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Carebots and Caregivers: Sustaining the Ethical Ideal of Care in the Twenty-First Century


In the early twenty-first century, we stand on the threshold of welcoming robots into domains of human activity that will expand their presence in our lives dramatically. One provocative new frontier in robotics, motivated by a convergence of demographic, economic, cultural, and institutional pressures, is the development of “carebots”—robots intended to assist or replace human caregivers in the practice of caring for vulnerable persons such as the elderly, young, sick, or disabled. I argue here that existing philosophical reflections on the ethical implications of carebots neglect a critical dimension of the issue: namely, the potential moral value of caregiving practices for caregivers. This value, I argue, gives rise to considerations that must be weighed alongside consideration of the likely impact of carebots on care recipients. Focusing on the goods internal to caring practices, I then examine the potential impact of carebots on caregivers by means of three complementary ethical approaches: virtue ethics, care ethics, and the capabilities approach. Each of these, I argue, sheds new light on the contexts in which carebots might deprive potential caregivers of important moral goods central to caring practices, as well as those contexts in which carebots might help caregivers sustain or even enrich those practices, and their attendant goods.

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  1. The most well-known of these is the daVinci Surgical System manufactured and marketed by Intuitive Surgical, Inc., but others include Medsys’ LapMan and Titan Medical Inc.’s Amadeus.

  2. See Singer (2009) for an excellent discussion of emerging military robotics and their implications.

  3. Consider as examples iRobot’s popular Roomba, Friendly Robotics’ Robomower, Sony’s AIBO, and Meccano’s Spykee.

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  7. The only way to avoid this conclusion, beyond the one I suggest, is to presuppose a deontological framework, perhaps of a Kantian sort, that entails individual moral obligations to provide care and dictates that we may not employ indirect technological means of meeting these obligations. I am not optimistic, however, about the viability of such a claim.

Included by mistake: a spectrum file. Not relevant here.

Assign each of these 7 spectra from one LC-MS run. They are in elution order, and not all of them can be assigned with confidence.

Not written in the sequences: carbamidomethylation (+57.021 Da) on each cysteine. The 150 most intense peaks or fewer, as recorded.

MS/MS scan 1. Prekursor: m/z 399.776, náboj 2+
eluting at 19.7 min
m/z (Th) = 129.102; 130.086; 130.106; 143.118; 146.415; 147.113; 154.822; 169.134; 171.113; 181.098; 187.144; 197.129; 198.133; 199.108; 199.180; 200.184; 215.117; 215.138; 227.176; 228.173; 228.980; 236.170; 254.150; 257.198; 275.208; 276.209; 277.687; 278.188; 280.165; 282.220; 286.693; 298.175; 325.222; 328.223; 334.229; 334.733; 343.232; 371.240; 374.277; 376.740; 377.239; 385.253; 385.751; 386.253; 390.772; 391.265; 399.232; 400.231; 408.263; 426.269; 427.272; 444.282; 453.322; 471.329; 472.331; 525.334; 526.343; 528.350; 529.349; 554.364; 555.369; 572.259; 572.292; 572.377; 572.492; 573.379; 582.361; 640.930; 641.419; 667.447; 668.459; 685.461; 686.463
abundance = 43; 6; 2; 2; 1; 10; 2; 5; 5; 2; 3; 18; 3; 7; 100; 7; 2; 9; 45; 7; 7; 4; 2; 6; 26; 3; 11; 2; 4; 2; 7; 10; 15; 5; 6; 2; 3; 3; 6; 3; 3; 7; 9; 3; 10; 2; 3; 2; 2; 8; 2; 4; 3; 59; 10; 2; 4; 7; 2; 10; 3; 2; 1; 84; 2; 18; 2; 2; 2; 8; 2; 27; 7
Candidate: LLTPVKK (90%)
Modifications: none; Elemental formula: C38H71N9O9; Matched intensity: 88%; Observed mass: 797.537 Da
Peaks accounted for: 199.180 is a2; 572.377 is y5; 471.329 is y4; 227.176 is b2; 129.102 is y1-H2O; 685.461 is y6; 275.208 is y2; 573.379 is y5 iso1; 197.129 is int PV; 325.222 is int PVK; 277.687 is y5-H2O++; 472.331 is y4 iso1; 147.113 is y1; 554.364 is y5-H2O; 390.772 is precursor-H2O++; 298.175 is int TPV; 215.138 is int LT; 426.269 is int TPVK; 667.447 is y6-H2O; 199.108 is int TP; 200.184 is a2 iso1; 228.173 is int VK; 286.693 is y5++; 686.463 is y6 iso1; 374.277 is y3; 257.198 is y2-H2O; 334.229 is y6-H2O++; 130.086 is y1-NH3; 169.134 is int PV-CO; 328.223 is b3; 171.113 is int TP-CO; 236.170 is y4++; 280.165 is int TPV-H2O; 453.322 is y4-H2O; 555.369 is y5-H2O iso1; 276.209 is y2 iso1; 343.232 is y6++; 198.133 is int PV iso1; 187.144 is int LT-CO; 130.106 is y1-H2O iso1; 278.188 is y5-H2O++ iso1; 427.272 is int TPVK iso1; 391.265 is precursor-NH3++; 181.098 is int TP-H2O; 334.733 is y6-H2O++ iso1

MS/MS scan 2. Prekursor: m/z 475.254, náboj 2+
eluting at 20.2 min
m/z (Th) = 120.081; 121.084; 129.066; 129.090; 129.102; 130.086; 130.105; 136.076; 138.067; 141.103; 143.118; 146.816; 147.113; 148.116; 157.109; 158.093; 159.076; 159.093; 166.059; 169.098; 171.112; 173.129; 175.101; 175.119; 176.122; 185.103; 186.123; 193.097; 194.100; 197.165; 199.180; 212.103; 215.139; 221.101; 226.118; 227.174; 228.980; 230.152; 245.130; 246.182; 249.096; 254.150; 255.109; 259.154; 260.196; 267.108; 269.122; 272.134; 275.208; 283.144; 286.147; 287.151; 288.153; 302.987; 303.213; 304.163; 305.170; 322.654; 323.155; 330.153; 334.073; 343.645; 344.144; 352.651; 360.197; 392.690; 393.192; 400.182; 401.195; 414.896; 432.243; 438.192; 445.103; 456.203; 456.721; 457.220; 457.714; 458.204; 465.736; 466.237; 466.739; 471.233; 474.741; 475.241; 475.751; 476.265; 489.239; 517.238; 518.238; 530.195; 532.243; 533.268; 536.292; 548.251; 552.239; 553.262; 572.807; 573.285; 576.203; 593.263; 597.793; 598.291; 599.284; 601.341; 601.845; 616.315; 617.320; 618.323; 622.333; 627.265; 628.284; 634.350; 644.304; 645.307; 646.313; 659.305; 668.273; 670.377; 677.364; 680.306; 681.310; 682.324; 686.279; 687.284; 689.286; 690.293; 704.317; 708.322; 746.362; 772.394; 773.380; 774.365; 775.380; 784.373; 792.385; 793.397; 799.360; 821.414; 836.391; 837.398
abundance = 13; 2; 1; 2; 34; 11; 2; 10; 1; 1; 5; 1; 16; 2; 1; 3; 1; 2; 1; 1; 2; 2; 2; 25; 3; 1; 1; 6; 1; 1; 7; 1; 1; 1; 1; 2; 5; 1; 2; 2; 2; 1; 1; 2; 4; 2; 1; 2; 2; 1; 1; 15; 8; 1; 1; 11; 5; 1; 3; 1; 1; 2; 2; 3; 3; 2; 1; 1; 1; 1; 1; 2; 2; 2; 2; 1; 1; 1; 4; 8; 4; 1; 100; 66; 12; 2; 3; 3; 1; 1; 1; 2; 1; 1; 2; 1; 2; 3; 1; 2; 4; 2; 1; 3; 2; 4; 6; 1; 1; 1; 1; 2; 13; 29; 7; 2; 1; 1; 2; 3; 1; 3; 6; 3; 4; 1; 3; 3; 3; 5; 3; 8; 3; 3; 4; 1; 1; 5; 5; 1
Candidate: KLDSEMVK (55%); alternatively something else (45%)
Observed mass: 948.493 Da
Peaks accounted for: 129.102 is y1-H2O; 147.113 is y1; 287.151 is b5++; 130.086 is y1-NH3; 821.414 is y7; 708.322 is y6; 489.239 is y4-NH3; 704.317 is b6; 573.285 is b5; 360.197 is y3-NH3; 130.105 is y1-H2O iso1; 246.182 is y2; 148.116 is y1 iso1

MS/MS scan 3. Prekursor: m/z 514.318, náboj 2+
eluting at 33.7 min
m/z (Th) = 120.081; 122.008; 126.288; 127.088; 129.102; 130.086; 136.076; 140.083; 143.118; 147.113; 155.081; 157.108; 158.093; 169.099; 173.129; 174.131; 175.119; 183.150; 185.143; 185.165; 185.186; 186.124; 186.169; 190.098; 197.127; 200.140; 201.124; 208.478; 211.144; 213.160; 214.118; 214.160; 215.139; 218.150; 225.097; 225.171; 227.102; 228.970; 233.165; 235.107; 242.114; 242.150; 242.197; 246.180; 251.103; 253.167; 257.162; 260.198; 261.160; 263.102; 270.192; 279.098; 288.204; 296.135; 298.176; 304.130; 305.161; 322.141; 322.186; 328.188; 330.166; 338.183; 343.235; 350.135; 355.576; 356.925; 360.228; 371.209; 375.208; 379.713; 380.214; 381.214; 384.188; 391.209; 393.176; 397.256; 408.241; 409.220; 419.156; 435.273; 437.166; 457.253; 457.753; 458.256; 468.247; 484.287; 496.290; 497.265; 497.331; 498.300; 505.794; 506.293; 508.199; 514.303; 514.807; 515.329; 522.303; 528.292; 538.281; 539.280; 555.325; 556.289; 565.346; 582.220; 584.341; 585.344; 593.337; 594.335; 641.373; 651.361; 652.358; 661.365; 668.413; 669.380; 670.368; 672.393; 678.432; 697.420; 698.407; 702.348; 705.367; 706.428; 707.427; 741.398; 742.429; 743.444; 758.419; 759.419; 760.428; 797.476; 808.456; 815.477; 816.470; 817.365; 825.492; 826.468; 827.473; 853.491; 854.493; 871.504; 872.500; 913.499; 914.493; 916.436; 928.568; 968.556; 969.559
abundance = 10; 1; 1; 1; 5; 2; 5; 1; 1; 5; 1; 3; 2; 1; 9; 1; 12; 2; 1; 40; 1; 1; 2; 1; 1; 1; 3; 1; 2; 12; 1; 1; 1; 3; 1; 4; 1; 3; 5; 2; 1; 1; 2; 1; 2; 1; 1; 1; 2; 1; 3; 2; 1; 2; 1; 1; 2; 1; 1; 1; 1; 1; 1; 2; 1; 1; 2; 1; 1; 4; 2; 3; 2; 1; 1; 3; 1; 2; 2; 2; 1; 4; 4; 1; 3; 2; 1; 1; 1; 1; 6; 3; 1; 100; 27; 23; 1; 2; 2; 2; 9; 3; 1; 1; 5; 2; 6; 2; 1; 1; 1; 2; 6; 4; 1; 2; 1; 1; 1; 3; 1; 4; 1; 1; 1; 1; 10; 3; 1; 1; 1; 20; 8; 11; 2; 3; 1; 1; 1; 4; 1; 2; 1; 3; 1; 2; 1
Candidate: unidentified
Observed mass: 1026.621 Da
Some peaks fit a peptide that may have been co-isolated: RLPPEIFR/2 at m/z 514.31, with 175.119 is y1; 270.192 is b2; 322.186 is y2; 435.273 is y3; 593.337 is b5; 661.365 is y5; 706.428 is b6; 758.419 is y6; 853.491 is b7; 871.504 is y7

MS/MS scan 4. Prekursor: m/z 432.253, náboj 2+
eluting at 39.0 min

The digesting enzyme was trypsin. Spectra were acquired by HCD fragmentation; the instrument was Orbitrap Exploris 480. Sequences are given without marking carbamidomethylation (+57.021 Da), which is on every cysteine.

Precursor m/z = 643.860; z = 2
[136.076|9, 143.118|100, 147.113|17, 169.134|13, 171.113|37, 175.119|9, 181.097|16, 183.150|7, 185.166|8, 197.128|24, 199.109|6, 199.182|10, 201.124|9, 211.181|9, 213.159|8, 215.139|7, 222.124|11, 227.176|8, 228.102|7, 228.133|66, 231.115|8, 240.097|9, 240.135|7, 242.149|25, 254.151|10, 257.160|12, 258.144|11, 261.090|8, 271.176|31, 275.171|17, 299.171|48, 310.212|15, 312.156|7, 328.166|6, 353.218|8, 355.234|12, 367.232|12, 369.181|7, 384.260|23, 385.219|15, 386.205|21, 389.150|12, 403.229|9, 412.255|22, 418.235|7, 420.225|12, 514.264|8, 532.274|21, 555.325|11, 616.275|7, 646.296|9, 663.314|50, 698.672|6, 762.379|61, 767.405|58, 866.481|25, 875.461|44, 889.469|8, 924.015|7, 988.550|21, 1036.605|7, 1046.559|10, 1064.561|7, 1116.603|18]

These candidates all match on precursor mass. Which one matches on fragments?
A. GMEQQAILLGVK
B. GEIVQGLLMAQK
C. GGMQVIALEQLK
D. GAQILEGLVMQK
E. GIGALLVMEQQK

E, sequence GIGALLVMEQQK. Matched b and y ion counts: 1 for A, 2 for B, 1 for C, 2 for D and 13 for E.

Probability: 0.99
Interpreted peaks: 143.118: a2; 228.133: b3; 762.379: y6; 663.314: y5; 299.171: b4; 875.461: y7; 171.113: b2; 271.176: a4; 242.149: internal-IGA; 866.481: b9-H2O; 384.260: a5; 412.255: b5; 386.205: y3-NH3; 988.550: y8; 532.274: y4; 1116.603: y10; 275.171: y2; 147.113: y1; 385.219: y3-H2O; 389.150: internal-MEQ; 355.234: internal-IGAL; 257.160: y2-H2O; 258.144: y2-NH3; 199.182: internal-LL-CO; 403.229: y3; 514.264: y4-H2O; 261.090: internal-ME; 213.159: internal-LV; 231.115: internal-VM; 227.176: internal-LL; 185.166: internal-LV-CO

8. It is of course possible that caregivers might choose to share caring practices with robots rather than surrender them, as I will note. However, given the widespread acknowledgment of the burdens of giving care, we cannot discount the possibility that many potential caregivers will, once they trust the safety and skill of carebots, transfer significant caring duties to them.

  9. It is worth noting, with reference to our discussions of virtue above, that Noddings identifies engrossment with the capacity for empathy as “feeling with” (30).

  10. Noddings argues for a stronger view that caring relations are the first and ultimate source of our conception of the good (1984, 99). Even if this view is rejected as too strong (which I do not assert), the weaker claim that an appreciation of caring relations is essential to any adequate conception of the good has intuitive plausibility.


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Correspondence to Shannon Vallor.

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Vallor, S. Carebots and Caregivers: Sustaining the Ethical Ideal of Care in the Twenty-First Century. Philos. Technol. 24, 251 (2011).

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  • Carebots
  • Capabilities
  • Virtue ethics
  • Care ethics